• “A representative from ULA ultimately denied the SpaceX employee access to the roof and instead called Air Force investigators. . . ”

    Nothing ominous here, just an illustration of the sclereotification of American society. I’d lay odds the ULA didn’t deny the SpaceX employee access because they thought they’d find something: unsure of the legal ramifications, denial was the safest course. So additional time and expense to do something that could have been done more inexpensively.


    Wooo! So much wooo!
    It’s good to rely on thunderf00t again.

  • wayne

    excellent video!

  • Joe

    Agreed on Insomnious video

  • Cotour

    Wayne, INSOM, Joe.

    Two problems:

    1. Even after this period after the event and through a lot better technology that anyone here or on the web has, they have not stated what that object is. Bug?, drone?, bird?, ET?. Nothing.

    2. Distance: If you watch the INSOm video, which is a perfectly reasonable video, the object appears from what I can observe, to be at the distance and height of the rocket tower. Watch the video and notice that it does appear to emerge from behind the top deck of the lightning tower, right at that top left hand corner of the deck. If that indeed can establish the distance the the INSOM video is just a video that offers an explanation based on what someone has determined to be the “facts”.

    And then you have their high tech direct competition for hundreds of millions / billions of dollars in contracts only a short distance away? I like the Sherlock Holmes theory until they come up with something concrete.

    Until then, its a “UFO” (not necessarily from Uranus) but a UFO none the less.

  • Chris

    I was suspicious of sabotage because of the payload – if memory serves – an Israeli satalite?

  • mpthompson

    I really doubt SpaceX was a victim of sabotage, but I think it is rather shocking to realize that a sniper with a sufficiently high powered rifle and a well placed (or perhaps not even a well placed) shot can cause a rocket such as the Falcon 9 to go up in a large fireball and erase all evidence of sabotage. Hmmm, I may have to reconsider…


    Cotour, mpthompson,

    thunderf00t has made some other videos where he comments on some potential design flaws. Although, I do disagree with him when he presupposes that a reusable, self-landing rocket is too problematic to be depended on.

  • Maurice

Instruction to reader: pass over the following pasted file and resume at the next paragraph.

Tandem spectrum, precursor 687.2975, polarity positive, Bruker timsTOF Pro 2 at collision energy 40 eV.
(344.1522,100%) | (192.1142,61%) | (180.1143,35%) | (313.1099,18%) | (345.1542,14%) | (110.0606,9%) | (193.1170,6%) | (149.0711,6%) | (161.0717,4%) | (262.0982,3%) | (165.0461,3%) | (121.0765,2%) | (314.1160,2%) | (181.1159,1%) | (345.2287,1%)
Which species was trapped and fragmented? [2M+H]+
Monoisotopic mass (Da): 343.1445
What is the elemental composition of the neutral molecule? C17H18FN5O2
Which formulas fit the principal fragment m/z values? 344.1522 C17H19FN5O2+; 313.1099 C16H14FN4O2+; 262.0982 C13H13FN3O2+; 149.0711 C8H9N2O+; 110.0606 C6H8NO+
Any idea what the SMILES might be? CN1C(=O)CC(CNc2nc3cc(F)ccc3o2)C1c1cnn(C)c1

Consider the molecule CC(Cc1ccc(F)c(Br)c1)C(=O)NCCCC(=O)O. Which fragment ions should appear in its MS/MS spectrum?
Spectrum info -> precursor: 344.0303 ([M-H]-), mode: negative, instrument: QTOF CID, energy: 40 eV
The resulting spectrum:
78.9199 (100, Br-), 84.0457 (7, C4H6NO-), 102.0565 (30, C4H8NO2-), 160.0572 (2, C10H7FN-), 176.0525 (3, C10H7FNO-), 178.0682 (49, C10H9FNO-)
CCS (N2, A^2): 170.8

I’m still shocked so many of these stacks of explosives actually make it into space. After all, unless the propellant is solid, turbulent flows can occur, not to mention the fact that the sun can heat one side of a rocket up while shading the other side, leading to potential turbulent flows. Taking Apollo 13 as a sample, stirring highly volatile gasses compressed to the point they become liquids can cause sudden issues. Also, i still vividly remember my science teacher explaining that certain complex hydrocarbons have the tendency to self-ignite under the right circumstance, then following it up with an explosive demonstration under controlled circumstances.

    Technology is fickle – we got unlucky this time.

  • Gealon

    Maurice, the oxygen tank on Apollo 13 exploded not from the stirring it’s self, but because the wiring inside the tank was damaged. When it burned in the high pressure, pure oxygen environment it burned very quickly, IE, exploded. I imagine other components in the tank burned as well after the wiring ignited them, many interesting things burn in pure oxygen. In any case, simply shaking up pure oxygen, in a liquid form or not, would not cause an explosion, there must be a fuel present and an ignition source.

    On the note of sabotage, I will honestly say, that was my first thought when I heard it was an Israeli satellite.

  • wayne

    Gealon- thanks for bringing that up (Apollo 13)– something like a fuse or a relay for the tank fan. (I’m too lazy to look it up.) From memory– it had survived testing but was damaged, & was installed into a tank a year-18 months before the mission. The proverbial 25 cent part that failed.

    As for sabotage; these guys are Pro’s, they look at everything. They have a distinct interest in determining what happened.

    I thought it was a Facebook satellite, to be aimed at the middle east? (again, I’m too lazy to look it up…)